Now, more than ever before it’s easier to get into the voice over industry.
I am not talking about dabbling in voice-overs, but actually making a career out of it. You see there has been this shift allowing for a new VO model to exist. Find out how the VO model use to be.
It was 2000; a year before I started in voice-overs and the Screen Actors Guild (SAG) was in a commercial strike. One of the main reasons was to have cable advertisers use pay per play compensation instead of a flat rate.
While some may say this strike was a win for the union (increasing cable residuals as an example) others disagree. Looking back, I could see where this strike did not benefit union actors. In this time advertisers began to see the value of animated and non-union voice talent in the savings.
In the middle of this realization technology is also booming.
There is a decreased need of a studio to record talent and in 2003 a paid to play site called Voices.com is launched. This site, along with others like it, allowed anyone from anywhere to audition for voice over jobs.
Word got around about advertisers saving money with non-union and a large number of agents, casting directors and postproduction houses started working on non-union work too…just to keep the lights on.
The voice over industry’s low barrier to entry really strengthened when technology started creating products like Source Connect, iPDTL, Session Link and Skype. These products have allowed talent without ISDN connections to get jobs.
For those who don’t know, an ISDN connection is a way to phone patch a client into a session to hear the actual recording if they can’t be there in person. It’s expensive to put into your home studio but often times clients required it.
Now you can even use a high-speed Internet connection to bridge to an ISDN connection on the other end using iPDTL.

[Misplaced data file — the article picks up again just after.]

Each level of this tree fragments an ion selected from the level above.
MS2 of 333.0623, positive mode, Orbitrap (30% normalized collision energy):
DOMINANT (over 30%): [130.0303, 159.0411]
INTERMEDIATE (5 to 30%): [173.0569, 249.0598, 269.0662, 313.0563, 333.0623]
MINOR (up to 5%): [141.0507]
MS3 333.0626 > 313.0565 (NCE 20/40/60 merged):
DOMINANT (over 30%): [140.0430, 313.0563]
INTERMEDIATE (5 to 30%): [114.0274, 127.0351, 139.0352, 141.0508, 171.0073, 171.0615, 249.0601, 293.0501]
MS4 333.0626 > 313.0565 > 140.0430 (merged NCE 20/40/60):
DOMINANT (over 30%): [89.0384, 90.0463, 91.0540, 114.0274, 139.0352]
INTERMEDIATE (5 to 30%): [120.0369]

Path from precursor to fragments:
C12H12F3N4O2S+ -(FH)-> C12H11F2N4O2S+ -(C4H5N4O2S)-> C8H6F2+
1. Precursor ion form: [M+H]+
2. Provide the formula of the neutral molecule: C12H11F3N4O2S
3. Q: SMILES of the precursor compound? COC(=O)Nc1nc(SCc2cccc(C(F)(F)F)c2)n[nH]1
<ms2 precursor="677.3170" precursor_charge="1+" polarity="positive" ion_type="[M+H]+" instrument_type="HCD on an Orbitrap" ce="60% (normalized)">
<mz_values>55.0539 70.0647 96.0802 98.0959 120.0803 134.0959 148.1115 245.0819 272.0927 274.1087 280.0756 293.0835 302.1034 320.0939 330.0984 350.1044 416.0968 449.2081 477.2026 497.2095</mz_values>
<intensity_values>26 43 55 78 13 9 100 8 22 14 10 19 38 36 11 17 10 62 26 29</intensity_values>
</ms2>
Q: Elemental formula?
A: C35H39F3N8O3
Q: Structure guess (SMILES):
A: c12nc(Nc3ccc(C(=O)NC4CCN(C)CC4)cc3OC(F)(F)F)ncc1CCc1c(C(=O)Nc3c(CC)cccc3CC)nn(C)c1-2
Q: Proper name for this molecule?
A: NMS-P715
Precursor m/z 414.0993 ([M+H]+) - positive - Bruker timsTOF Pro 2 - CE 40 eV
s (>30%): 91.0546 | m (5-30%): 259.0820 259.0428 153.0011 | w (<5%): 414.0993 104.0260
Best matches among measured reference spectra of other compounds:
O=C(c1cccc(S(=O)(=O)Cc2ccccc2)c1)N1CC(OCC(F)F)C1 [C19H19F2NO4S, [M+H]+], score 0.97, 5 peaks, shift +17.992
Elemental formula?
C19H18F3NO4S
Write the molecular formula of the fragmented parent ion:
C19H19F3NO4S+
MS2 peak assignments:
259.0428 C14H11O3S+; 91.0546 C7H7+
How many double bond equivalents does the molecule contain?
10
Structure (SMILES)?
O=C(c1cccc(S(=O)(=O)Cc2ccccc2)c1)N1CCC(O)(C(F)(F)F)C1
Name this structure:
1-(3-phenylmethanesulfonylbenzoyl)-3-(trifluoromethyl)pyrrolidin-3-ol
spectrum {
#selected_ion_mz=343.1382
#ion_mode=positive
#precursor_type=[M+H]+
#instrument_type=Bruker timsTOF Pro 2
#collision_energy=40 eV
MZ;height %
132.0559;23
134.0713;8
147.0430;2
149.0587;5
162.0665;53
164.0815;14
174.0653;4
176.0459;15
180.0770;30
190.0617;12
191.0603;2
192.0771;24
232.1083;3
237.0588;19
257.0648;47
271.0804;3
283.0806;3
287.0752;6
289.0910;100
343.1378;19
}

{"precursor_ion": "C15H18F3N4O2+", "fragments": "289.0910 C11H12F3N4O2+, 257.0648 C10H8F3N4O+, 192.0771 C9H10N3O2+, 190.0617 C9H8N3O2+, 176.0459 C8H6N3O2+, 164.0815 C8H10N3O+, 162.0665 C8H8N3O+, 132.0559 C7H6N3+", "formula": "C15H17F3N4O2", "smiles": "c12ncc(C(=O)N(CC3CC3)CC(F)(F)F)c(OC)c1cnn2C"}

Furthermore, software technology has become more user friendly and delivers a quality that is on par with the “industry standard.” Now anyone can use software like audacity, twisted wave and adobe audition.
In this advancement of giving the individual power, the cost of it is relatively low. All you need is a mic, recording software and a semi soundproof area. Time to start recording!
The down side to the low barrier to entry is that there is not really an industry standard anymore. Talent is able to refer to SAG rates when proposing fees, but some websites are offering services below minimum wage. That can be scary my friends.
I’ve met union and non-union voice over talents that treat voice-overs as a craft, an art. They take the time to continue to hone their skills, work with a coach and see the value in bringing words to life. When people offer rates below minimum wage it doesn’t mean their work is below par, but that they are competing with impossible circumstances.
As this struggle for union and non-union voice-over actors continues keep up with me on Twitter or Facebook. By staying plugged in you won’t miss a beat on this industry here is one example of how. Here you can find more information on the old VO model. I would also love to hear from you! Feel free to give me a shout out about other parts of the voice-over industry. I am just a tweet away.